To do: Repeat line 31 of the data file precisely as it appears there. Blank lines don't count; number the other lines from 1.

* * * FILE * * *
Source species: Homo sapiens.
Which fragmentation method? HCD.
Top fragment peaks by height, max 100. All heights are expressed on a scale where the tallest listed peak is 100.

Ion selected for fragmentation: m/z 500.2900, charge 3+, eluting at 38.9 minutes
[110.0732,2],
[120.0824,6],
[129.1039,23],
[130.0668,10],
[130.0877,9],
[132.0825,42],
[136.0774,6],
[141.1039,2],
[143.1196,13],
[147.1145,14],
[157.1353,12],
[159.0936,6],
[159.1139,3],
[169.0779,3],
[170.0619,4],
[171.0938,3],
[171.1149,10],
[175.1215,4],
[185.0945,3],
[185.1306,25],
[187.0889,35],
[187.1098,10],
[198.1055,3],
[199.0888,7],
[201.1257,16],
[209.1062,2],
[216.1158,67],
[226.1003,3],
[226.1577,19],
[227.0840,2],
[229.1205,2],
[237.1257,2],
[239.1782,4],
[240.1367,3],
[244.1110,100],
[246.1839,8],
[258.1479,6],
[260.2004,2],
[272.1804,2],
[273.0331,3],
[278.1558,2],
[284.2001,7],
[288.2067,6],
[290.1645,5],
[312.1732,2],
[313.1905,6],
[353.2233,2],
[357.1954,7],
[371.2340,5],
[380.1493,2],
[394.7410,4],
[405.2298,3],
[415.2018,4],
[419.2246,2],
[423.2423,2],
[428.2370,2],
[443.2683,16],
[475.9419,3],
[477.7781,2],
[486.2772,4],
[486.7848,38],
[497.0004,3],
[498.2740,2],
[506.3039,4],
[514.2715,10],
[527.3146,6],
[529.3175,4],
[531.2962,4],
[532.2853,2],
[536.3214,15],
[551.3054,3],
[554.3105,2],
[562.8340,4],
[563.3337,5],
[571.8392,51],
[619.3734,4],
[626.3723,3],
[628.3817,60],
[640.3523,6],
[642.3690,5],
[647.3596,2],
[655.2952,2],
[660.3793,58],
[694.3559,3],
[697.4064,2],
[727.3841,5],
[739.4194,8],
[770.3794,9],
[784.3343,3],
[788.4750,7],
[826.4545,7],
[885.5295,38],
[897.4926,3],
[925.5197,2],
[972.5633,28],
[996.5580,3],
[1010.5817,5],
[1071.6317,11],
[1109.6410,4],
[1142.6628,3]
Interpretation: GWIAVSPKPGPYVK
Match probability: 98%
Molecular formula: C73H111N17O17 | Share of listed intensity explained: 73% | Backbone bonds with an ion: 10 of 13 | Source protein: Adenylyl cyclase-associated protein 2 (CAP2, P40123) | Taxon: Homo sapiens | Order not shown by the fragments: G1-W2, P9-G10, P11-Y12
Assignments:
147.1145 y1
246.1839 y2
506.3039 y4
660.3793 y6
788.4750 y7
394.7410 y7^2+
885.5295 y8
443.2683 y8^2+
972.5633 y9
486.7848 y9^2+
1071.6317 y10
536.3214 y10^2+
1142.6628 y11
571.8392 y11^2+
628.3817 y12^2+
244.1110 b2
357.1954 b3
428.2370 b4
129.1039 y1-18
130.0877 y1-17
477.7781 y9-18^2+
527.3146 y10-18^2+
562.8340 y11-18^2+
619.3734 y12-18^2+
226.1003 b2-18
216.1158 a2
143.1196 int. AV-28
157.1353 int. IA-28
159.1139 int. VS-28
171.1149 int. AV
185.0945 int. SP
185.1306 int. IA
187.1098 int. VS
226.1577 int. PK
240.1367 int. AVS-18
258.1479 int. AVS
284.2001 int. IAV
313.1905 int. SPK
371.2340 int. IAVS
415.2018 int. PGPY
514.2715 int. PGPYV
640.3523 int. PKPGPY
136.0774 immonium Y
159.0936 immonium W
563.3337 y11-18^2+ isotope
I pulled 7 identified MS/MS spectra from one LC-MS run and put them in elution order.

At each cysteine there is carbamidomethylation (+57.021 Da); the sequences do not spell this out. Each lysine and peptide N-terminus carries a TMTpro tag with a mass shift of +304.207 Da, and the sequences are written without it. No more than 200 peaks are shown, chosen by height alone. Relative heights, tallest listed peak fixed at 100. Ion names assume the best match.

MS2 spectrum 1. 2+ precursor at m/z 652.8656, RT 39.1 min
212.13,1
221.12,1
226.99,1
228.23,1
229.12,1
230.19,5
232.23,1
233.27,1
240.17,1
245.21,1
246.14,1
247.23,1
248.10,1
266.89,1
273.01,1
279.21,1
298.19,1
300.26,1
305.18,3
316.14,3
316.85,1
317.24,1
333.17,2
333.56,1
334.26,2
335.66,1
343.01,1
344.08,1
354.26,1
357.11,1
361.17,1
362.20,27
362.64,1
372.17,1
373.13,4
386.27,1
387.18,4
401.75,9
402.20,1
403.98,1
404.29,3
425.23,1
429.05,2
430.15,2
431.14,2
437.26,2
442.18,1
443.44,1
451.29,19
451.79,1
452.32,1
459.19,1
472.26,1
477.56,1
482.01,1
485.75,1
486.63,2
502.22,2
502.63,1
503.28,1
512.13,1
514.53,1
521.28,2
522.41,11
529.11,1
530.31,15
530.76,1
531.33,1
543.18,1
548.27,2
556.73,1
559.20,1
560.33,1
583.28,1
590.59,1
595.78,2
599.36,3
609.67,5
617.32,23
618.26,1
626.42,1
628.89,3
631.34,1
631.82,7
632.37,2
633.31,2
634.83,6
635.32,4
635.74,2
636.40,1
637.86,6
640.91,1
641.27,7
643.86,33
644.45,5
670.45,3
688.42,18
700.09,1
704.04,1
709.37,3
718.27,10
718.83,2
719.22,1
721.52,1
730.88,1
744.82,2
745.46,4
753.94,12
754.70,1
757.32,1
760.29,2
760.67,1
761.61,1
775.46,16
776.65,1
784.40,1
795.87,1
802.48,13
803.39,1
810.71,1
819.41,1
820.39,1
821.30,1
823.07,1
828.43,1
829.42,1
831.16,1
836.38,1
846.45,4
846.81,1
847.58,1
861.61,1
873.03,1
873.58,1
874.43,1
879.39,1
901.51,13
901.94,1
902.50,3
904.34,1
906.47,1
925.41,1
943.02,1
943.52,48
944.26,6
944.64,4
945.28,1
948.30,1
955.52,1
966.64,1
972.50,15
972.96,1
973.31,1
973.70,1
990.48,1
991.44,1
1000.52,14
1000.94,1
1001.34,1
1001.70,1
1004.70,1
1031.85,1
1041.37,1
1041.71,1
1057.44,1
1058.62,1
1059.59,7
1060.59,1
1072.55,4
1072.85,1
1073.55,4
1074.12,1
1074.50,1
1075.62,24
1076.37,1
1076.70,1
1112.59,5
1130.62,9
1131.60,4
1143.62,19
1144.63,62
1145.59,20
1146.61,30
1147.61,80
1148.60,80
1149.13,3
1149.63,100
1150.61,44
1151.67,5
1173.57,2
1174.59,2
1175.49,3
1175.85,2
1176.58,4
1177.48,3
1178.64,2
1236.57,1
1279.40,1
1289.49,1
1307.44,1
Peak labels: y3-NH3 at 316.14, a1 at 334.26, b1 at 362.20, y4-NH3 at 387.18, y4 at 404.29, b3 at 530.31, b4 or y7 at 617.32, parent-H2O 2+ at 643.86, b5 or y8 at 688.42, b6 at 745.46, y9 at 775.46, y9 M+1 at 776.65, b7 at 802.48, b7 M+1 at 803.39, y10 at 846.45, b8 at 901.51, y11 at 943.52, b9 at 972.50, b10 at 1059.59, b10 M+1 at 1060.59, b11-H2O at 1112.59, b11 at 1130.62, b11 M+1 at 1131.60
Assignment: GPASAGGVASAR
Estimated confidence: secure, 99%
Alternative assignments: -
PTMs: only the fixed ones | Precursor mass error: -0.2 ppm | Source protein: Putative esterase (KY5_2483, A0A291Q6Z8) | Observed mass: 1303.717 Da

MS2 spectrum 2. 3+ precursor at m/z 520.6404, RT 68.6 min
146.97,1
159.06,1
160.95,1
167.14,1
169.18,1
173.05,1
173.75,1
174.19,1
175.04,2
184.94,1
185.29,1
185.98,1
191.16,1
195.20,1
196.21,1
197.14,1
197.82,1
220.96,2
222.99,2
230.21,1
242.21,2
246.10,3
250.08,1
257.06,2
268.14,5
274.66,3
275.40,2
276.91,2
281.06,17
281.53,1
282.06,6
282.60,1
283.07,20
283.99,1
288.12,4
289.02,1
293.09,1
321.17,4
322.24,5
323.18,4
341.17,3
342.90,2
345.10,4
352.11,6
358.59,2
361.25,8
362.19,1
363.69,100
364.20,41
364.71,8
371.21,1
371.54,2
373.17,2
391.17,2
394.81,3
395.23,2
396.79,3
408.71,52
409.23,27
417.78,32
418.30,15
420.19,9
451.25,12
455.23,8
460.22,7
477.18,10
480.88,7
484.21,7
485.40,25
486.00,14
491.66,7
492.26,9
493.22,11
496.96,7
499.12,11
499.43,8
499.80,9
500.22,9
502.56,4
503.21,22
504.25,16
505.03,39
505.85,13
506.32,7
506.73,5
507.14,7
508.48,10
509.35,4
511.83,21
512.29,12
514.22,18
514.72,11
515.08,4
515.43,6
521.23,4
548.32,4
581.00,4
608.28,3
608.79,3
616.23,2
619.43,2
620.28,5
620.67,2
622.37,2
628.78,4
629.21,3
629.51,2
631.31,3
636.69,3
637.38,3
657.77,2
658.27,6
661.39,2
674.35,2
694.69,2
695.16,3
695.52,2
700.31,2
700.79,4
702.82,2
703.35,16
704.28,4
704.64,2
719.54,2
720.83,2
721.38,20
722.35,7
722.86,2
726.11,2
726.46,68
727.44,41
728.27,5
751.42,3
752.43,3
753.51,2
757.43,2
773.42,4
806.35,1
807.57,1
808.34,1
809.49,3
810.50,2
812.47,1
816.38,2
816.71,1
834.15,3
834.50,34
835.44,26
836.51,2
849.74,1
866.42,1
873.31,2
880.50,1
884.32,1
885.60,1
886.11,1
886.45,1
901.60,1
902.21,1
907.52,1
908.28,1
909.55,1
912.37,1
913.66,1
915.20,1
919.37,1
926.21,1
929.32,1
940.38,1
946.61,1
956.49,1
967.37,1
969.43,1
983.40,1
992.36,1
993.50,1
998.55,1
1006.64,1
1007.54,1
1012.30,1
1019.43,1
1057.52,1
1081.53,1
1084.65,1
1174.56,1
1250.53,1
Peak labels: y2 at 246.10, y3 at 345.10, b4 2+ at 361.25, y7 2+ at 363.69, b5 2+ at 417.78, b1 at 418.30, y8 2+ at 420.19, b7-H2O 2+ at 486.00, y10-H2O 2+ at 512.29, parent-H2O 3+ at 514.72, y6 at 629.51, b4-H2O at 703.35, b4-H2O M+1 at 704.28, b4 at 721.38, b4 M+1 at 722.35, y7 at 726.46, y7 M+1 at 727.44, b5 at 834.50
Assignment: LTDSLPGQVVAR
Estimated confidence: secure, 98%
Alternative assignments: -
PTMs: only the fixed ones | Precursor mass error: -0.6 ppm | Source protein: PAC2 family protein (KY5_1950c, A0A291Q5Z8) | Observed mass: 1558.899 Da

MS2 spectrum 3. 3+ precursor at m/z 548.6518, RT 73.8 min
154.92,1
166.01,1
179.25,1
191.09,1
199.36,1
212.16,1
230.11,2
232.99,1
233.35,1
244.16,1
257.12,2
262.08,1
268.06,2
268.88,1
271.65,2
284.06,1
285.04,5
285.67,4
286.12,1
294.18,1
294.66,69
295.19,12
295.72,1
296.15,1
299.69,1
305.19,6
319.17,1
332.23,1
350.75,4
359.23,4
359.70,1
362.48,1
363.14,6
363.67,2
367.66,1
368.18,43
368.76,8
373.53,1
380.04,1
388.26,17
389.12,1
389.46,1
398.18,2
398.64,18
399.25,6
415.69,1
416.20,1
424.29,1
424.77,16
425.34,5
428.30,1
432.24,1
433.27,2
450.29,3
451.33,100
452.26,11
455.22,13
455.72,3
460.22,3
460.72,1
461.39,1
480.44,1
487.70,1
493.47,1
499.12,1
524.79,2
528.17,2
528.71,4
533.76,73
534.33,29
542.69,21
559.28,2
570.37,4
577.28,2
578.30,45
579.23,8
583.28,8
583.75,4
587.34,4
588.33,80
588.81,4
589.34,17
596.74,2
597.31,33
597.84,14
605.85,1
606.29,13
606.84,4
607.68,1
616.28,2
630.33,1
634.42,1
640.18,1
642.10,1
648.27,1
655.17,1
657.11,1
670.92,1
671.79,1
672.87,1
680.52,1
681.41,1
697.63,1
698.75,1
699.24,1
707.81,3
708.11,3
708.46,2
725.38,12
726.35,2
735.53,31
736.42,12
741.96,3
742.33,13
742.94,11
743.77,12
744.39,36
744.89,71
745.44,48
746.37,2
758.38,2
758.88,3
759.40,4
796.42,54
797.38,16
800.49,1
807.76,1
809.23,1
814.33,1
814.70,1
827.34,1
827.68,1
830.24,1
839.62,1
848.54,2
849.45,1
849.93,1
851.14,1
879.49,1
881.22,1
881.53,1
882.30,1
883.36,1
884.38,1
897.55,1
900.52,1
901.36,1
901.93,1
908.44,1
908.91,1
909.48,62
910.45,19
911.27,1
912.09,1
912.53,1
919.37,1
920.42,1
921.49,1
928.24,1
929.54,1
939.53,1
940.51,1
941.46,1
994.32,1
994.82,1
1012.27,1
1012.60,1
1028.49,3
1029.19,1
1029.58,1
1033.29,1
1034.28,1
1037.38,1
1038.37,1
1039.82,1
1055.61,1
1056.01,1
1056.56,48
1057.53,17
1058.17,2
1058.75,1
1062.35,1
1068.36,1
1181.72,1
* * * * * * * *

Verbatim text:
[216.1158,67],